Jacques Rohault

From Wikipedia, the free encyclopedia
Jump to navigation Jump to search
Engraving of French physicist Jacques Rohault

Jacques Rohault (French: [ʁɔ.o]; 1618–1672) was a French philosopher, physicist and mathematician, and a follower of Cartesianism.[1]


Rohault was born in Amiens, the son of a wealthy wine merchant, and educated in Paris. Having grown up with the conventional scholastic philosophy of his day, he adopted and popularised the new Cartesian physics. His Wednesday lectures in Paris became celebrated; they began in the 1650s, and attracted in particular Pierre-Sylvain Régis.[2]

Rohault died on December 27, 1672 in Paris.


Oeuvres posthumes, 1682

Rohault held to the mechanical philosophy, and gave qualified support to its "corpuscular" or atomic form of explanation, assuming that "small figured bodies" were the underlying physical reality. His Traité de physique (Paris, 1671) became a standard textbook for half a century.[3][4] It followed the precedent set by Henricus Regius in separating physics from metaphysics.[5] It also included the theory of gravitation of Christiaan Huygens, given in terms of an experiment.[6] The translation of Samuel Clarke (initially into Latin) gained an independent status, and numerous editions, through its annotations that purported to correct it with reference to the theories of Isaac Newton. Rohault's experimental orientation remained popular, despite the criticisms of his theories.[3]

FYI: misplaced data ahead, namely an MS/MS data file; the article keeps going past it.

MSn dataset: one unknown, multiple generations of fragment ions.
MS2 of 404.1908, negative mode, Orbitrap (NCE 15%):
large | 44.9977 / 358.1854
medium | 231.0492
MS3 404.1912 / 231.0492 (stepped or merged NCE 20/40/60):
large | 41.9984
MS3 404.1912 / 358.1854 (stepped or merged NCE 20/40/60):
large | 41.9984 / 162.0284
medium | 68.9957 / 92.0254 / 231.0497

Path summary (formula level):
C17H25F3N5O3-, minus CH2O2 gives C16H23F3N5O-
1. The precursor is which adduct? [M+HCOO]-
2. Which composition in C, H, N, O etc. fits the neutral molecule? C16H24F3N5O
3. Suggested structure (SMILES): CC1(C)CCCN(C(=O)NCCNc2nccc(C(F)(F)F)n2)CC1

The Traité referred to a model of the eye that Rohault had worked on.[7] A wide range of experiments used by Rohault included some mentioned by Descartes, and two well-known ones of Blaise Pascal, but also others taken from medical men: Gaspard Asselli, Louis Gayant, William Harvey, Jean Pecquet, and Nicholas Steno.[8]


  1. ^ Copleston, Frederick Charles (2003). A history of philosophy, Volume 4. Continuum International. p. 174. ISBN 978-0-8264-6898-7.
  2. ^ Tad M. Schmaltz. Radical Cartesianism. Cambridge University Press. p. 7. ISBN 978-1-139-43425-6. Retrieved 29 May 2013.
  3. ^ a b Wilbur Applebaum (13 June 2000). Encyclopedia of the Scientific Revolution: From Copernicus to Newton. Routledge. p. 796. ISBN 978-1-135-58255-5. Retrieved 29 May 2013.
  4. ^ Richard A. Watson (1998). The Breakdown of Cartesian Metaphysics. Hackett Publishing. p. 87. ISBN 978-0-87220-406-5. Retrieved 29 May 2013.
  5. ^ R. Taton; C. Wilson; Michael Hoskin (18 September 2003). Planetary Astronomy from the Renaissance to the Rise of Astrophysics, Part A, Tycho Brahe to Newton. Cambridge University Press. p. 217. ISBN 978-0-521-54205-0. Retrieved 29 May 2013.
  6. ^ John Andrew Schuster; Peter R.. Anstey (1 January 2005). Science of Nature in the Seventeenth Century: Patterns of Change in Early Modern Natural Philosophy. Springer. pp. 95–6. ISBN 978-1-4020-3703-0. Retrieved 29 May 2013.
  7. ^ Nicholas Wade (2003). Destined for Distinguished Oblivion: The Scientific Vision of William Charles Wells (1757-1817). Springer. p. 36. ISBN 978-0-306-47385-2. Retrieved 29 May 2013.
  8. ^ Stephen Gaukroger; John Schuster; John Sutton (1 November 2002). Descartes' Natural Philosophy. Taylor & Francis. p. 333. ISBN 978-0-203-46301-7. Retrieved 29 May 2013.